A simulation of a widespread cyberattack against the nation's critical infrastructure on Tuesday demonstrated the cascading effects an attack can have on networks and the difficulty the government would have in quickly responding, including dealing with civil liberties and how to work with corporations.
The Bipartisan Policy Center, a nonprofit group founded in 2007 by former senate majority leaders, staged Cyber Shockwave, a fictional cyberattack that first targeted wireless telecommunications networks.
According to the scenario, an unknown individual or group sent a virus embedded in an NCAA March Madness Basketball bracket application to smart phones. When downloaded, the application installed spyware on the device, which logged the users' typed keystrokes, and intercepted e-mail and text messages.
Infected devices were then used as zombie computers in a botnet attack, circulating a video clip of Russia's Red Army to all individuals in their directories. As bandwidth was overwhelmed, millions of infected cell phones were shut down, the Internet slowed to a crawl and portions of the electric grid shut down as cyberattackers targeted a fictitious Web application electric utilities use to exchange bulk power service according to demand. Transportation systems, the Stock Exchange and financial institutions also were affected as networks failed.
During the exercise, former federal officials were assigned key positions in the executive branch of government to discuss policies and how to respond. The panel included John Negroponte, President George W. Bush's former director of national intelligence, who acted as secretary of State; former White House homeland security adviser Fran Townsend acting as the secretary of the Homeland Security Department; former DHS Secretary Michael Chertoff who played the role of national security adviser and the moderator of the discussion. The exercise highlighted the government's lack of policies to guide a response to a widespread cyberattack.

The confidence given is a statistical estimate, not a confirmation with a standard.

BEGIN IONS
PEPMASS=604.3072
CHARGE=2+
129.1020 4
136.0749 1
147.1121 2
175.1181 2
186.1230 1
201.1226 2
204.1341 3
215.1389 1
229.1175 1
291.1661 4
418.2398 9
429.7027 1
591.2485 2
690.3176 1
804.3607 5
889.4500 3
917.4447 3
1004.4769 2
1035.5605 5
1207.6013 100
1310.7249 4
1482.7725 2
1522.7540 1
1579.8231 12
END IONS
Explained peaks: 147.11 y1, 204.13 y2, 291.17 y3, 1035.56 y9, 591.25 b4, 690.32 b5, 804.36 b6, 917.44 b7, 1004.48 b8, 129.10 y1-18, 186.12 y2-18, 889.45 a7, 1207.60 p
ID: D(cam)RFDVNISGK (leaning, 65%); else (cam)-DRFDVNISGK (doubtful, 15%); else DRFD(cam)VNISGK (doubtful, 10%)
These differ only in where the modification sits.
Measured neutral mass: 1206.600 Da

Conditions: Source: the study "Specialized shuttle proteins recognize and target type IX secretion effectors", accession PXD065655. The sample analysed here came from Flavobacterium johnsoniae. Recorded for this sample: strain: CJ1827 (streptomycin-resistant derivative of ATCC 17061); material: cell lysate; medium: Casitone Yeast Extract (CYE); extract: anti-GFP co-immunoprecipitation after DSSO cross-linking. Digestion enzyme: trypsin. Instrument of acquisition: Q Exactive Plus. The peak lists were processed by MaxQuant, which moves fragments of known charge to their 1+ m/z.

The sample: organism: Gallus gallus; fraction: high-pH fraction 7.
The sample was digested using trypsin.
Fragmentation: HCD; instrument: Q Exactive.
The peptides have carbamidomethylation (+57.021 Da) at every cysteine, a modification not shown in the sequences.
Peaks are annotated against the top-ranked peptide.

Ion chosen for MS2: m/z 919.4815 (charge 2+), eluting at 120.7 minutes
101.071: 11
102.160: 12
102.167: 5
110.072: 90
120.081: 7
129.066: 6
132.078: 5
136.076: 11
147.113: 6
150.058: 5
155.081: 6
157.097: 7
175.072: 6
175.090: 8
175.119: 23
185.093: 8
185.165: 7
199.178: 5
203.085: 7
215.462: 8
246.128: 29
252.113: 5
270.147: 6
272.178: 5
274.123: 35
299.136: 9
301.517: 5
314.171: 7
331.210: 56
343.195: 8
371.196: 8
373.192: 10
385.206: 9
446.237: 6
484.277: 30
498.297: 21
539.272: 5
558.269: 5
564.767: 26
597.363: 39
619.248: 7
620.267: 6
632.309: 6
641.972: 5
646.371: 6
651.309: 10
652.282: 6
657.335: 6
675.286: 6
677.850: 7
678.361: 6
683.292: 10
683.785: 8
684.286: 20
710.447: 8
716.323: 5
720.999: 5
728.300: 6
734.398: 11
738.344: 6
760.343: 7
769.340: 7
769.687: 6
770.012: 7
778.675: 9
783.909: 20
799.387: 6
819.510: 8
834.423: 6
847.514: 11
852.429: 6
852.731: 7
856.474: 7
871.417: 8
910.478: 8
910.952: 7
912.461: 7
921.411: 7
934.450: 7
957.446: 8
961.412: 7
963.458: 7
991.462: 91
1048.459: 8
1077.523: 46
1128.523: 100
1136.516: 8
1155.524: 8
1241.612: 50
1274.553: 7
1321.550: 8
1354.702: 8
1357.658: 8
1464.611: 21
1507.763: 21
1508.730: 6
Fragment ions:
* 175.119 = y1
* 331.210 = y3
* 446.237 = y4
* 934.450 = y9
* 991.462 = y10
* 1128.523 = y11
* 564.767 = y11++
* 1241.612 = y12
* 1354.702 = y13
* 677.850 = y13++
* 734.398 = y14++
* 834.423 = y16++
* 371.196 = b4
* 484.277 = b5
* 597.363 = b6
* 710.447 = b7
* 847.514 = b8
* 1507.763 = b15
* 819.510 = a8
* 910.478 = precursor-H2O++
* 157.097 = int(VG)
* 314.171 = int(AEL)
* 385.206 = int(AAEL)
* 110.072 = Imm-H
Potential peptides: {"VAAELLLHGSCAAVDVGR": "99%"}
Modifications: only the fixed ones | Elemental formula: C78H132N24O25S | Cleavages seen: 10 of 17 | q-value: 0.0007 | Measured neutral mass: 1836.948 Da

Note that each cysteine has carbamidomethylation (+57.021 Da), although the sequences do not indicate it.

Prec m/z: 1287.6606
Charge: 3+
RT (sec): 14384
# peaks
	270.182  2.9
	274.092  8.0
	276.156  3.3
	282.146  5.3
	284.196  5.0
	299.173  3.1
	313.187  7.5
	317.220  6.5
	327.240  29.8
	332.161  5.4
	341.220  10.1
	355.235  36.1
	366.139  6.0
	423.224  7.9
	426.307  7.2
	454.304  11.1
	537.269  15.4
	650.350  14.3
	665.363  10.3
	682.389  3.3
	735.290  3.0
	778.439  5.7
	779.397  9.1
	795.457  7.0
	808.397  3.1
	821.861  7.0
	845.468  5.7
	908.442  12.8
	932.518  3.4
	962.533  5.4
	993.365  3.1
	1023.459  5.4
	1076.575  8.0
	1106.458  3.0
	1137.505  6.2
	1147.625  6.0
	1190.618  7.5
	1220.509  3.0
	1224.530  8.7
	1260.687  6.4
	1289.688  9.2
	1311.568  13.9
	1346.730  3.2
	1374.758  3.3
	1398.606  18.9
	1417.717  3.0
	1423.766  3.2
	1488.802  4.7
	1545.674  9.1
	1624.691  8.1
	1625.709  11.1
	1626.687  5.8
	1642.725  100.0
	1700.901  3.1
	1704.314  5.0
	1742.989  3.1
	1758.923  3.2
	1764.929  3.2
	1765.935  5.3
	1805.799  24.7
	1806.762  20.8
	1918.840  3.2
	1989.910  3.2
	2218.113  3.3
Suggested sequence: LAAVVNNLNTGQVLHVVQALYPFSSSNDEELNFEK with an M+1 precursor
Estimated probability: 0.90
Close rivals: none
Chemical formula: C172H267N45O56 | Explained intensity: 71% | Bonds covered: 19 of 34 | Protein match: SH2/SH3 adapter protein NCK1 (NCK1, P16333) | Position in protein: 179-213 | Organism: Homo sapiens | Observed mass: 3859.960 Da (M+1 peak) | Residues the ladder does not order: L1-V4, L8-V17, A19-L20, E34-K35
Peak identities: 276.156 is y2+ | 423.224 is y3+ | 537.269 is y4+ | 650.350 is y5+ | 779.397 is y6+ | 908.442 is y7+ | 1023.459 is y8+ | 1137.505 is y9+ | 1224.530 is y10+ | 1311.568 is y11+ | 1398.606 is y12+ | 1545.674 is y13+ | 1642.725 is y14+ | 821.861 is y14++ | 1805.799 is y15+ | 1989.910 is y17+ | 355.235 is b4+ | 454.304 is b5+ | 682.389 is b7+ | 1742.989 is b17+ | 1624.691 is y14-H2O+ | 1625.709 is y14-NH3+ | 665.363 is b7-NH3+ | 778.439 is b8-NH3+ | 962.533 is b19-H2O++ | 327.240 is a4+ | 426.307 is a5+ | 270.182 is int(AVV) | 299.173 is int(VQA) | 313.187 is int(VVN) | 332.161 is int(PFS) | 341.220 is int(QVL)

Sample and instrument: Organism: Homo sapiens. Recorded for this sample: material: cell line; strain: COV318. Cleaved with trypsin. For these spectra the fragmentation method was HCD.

"A lot of our attention ought to be focused on the ability to quarantine this problem before it spreads," which often requires regulation of the private sector because it controls as much as 85 percent of the computer networks, said Stephen Friedman, Bush's former director of the National Economic Council, who played the role of Treasury Department secretary.
Among the questions panelists discussed was whether the federal government could declare a crippling cyberattack as an act of war if it could not determine who was behind the attack. Even if it could attribute the cause, the panel discussed whether the administration had the authority to initiate extraordinary measures such as demanding telecommunications companies and Internet service providers shut down service to customers, dictating how power companies should prioritize electricity in case of regional outages, and demanding other nations to cooperate in investigations.
"The risk of second-guessing is not that [people will say] you did too much," but that the federal government did not address the crisis, said Stewart Baker, general counsel of the National Security Agency during the Clinton administration, who acted as cyber coordinator for the exercise. He said the government needs authorities that are not as aggressive as imposing martial law.
Currently, the government has few authorities to respond to a cyberattack that takes down portions of the critical infrastructure, the panel noted.
"The president has no statutory authority in any of these situations, [and would have] to assert authority and make orders [and] ask retroactively for those authorities to be ratified," said Jamie Gorelick, Clinton's former deputy attorney general who acted as attorney general during the exercise. "[But] we don't just abandon the Constitution."